Symphony No.2 in E minor, Op.27
Detroit Symphony Orchestra
Recorded 24-27 September 2009 in Orchestra Hall, Detroit
Reviewed by: Colin Anderson
Reviewed: March 2010
CD No: NAXOS 8.572458
Duration: 61 minutes
Following his St Louis Symphony tapings for Vox, Leonard Slatkin is returning to Rachmaninov’s three symphonies and Symphonic Dances for a series of Naxos recordings that will also showcase Slatkin’s new and latest relationship, with the Detroit Symphony Orchestra.
Vocalise opens the disc, a few seconds of which is all that is required to recognise sensitive and sweetly warm string-playing; and a few seconds more is needed to appreciate a flexible and volatile approach that gets to the heart of Rachmaninov’s expression. There’s a sweet violin solo, presumably from Concertmaster Emmanuelle Boisvert, and contributions from the cor anglais player and clarinettist are no less distinguished, conductor and orchestra breathing and feeling as one.
With the symphony, one is gratified by Slatkin’s flowing re-think, and it’s even more pleasing that he now avoids the dubious timpani stroke on the final chord of the first movement; Rachmaninov intended that it should be double basses alone, and this imaginative scoring is here respected. (If you’re going to ‘add’ at this point, Semyon Bychkov’s apocalyptic bass drum stroke, Paris Orchestra/Philips, is shock-inducing as well as unforgettable!) Leading up to the low-end conclusion to the opening movement, Slatkin charts a sure and exhaustive course; even so maybe the rounding-up bars of the exposition (not repeated, to advantage) are slightly too wallowed in, and more incisive timpani would have been welcome in the development (such detail is cleaner later on) during which the glowering brass impresses, as does keeping something in reserve for climactic fortissimos.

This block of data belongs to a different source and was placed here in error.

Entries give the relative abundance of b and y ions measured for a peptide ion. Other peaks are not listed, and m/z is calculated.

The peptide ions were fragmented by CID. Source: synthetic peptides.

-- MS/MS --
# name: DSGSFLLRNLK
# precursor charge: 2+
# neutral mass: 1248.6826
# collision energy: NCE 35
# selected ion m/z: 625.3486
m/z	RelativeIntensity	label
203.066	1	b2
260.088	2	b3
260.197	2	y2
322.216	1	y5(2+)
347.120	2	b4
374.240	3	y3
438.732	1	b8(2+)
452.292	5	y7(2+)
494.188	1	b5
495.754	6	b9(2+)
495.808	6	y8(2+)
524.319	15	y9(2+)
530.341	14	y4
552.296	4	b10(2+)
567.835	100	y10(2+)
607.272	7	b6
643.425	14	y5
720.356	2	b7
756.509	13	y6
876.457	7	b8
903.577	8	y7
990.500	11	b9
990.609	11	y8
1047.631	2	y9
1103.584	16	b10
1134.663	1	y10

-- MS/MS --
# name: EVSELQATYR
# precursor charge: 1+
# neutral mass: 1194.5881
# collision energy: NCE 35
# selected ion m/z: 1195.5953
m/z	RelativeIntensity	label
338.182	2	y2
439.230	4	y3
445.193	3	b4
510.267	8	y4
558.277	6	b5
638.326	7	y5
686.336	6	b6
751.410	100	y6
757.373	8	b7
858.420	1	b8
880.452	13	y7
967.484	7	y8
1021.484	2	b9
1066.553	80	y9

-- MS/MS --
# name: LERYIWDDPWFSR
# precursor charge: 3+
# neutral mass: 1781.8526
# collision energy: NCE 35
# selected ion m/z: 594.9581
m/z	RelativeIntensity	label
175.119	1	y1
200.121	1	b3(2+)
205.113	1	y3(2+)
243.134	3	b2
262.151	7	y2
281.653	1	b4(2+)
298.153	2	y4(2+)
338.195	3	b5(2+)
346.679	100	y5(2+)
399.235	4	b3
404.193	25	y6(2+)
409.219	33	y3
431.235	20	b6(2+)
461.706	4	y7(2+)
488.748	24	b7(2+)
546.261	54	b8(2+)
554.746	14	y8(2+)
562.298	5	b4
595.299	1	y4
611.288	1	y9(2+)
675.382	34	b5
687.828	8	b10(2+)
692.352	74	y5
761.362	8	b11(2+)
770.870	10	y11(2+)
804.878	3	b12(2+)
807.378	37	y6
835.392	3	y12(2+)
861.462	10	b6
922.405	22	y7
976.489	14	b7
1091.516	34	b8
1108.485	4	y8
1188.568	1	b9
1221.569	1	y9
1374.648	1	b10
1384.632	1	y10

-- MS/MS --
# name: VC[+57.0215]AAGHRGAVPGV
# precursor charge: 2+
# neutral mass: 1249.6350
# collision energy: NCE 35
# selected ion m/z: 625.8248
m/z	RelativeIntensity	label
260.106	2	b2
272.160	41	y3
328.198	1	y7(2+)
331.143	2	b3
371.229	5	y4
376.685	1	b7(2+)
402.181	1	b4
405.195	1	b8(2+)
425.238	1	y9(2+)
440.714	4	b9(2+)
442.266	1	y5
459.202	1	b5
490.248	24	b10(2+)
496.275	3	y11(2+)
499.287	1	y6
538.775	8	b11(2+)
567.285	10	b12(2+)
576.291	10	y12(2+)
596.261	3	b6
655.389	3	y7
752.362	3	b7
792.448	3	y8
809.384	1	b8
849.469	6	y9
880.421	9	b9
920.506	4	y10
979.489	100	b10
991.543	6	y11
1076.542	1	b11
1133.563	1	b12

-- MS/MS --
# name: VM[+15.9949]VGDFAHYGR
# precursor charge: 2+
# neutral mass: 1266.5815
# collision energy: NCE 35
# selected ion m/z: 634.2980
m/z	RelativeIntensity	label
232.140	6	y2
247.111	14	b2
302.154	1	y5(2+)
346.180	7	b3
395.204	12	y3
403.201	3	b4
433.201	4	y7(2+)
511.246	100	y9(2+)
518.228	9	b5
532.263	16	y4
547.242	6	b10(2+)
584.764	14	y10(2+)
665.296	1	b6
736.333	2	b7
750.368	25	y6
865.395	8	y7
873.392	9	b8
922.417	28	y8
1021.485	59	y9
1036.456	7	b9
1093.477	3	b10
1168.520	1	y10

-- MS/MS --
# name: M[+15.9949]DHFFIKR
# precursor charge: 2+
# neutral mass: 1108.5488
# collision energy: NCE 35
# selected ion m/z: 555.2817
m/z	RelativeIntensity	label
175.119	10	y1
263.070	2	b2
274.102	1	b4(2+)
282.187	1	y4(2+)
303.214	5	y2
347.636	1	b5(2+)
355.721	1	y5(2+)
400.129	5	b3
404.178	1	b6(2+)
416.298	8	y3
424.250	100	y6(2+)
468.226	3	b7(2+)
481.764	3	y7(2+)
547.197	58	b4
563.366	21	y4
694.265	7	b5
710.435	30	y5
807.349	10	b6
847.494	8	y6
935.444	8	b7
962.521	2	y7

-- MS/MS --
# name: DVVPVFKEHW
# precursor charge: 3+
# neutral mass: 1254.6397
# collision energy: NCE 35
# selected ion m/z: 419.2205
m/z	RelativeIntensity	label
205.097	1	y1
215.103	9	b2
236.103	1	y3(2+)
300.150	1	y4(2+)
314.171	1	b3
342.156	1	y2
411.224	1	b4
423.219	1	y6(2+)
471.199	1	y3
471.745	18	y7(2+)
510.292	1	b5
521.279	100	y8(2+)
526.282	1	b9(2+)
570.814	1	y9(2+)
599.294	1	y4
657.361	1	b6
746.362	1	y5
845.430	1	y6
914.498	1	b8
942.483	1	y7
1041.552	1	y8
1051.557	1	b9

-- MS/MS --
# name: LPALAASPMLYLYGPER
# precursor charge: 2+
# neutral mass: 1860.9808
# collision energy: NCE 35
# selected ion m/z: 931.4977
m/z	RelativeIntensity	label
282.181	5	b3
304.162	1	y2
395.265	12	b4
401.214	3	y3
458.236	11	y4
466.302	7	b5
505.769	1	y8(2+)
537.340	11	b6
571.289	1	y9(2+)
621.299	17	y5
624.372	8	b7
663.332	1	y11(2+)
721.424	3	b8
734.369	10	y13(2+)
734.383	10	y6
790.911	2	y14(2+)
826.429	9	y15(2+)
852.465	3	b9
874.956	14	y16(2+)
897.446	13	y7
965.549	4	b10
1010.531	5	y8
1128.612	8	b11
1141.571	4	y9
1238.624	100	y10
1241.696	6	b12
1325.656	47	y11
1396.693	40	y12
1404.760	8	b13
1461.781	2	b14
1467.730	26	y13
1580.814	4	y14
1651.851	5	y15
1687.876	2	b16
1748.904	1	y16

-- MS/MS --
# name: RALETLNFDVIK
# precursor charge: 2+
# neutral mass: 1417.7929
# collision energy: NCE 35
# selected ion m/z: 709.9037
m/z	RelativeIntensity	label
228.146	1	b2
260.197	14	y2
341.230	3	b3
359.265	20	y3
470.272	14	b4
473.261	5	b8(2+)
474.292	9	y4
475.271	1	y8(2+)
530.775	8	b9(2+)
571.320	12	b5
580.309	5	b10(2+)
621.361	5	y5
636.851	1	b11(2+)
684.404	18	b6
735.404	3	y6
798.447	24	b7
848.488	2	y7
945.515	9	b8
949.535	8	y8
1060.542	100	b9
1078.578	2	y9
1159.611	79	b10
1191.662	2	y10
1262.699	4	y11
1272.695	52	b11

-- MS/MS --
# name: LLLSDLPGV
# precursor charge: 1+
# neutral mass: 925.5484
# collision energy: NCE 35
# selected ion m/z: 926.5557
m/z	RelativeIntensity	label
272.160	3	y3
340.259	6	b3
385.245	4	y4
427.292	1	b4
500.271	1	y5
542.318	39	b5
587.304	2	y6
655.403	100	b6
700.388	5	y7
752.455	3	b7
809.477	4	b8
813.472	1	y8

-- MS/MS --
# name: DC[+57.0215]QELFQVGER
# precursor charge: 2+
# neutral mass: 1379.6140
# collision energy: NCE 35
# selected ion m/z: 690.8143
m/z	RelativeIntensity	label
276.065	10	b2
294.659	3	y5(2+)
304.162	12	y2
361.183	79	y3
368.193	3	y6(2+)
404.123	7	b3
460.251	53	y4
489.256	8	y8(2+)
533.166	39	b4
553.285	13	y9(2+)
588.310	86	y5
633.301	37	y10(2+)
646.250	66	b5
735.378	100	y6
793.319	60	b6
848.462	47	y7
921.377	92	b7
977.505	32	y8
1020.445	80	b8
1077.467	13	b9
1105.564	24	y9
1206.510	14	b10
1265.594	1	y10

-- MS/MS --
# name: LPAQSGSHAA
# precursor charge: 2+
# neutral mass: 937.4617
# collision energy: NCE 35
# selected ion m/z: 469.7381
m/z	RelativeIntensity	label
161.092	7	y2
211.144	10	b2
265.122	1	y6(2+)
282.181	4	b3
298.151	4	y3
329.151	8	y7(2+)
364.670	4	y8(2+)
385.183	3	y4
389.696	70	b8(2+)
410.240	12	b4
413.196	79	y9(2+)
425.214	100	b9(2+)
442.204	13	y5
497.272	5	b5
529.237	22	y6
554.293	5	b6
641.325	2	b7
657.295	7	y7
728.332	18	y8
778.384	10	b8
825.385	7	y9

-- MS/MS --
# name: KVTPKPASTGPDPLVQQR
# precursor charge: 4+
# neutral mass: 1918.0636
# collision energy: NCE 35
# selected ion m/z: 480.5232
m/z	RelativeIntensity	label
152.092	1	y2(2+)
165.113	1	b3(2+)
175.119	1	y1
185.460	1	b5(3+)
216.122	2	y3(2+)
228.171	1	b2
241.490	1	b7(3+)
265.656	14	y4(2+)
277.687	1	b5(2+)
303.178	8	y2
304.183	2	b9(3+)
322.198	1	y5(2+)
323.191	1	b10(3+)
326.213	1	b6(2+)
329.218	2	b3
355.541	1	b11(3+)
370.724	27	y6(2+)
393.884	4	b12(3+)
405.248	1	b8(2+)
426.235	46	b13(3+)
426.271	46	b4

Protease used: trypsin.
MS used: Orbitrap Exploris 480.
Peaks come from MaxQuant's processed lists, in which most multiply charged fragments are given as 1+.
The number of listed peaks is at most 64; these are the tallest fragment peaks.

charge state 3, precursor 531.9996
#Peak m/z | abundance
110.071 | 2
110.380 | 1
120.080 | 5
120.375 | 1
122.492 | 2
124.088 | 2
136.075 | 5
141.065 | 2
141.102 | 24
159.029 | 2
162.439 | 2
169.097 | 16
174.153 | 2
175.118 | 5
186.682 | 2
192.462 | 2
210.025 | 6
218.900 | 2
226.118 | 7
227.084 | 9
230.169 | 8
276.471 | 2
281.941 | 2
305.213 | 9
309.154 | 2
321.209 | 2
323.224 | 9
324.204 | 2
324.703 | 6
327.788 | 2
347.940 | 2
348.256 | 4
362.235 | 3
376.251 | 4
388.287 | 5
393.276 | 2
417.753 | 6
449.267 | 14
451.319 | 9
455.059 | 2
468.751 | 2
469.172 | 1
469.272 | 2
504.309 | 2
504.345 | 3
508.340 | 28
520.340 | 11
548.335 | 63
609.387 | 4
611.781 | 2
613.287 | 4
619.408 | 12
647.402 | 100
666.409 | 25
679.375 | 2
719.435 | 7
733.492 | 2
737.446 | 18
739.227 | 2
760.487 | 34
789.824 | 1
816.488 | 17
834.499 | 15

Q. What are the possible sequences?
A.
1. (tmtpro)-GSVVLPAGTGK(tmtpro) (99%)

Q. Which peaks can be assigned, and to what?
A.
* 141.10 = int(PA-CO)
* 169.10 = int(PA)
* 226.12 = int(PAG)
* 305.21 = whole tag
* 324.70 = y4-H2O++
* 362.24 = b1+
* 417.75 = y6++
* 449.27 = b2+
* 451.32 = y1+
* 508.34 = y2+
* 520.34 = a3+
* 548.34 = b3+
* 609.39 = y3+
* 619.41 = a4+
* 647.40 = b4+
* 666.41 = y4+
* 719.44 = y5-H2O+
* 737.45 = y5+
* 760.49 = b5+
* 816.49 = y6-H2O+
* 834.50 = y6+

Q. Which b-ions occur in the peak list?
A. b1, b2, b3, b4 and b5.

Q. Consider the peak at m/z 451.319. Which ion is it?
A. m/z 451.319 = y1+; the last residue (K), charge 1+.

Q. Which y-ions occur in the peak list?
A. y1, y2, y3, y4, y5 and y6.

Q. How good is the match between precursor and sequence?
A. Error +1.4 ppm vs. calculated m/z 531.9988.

The scherzo is a fiery and jubilant affair, the trio bristling along, and the following slow movement touches the heart from the first measures; once again, Slatkin’s sureness means that nothing is exaggerated or distended, and this Romantic music, aided by lovely liquid clarinet-playing, has an off-the-cuff but deeply considered directness, impulsive and emotionally edgy, and with a big heart when the sunset final bars arrive. Such spontaneity is enhanced by this being a live performance (a compilation of several, no doubt, applause retained after the symphony); and if the finale, given with exuberance (if not quite being the whirlwind that Alfred Wallenstein set down in Los Angeles), isn’t quite as articulate as it might be – and I would have welcomed more of the descending string run (rather overshadowed here by the rest of the orchestra) just before the ‘Rach-man-in-ov’ pay-off – this is a stirring and Slavic, rather than a Germanic, sub-Bruckner, account that stimulates on its own terms and whets the appetite for more Rachmaninov from Detroit.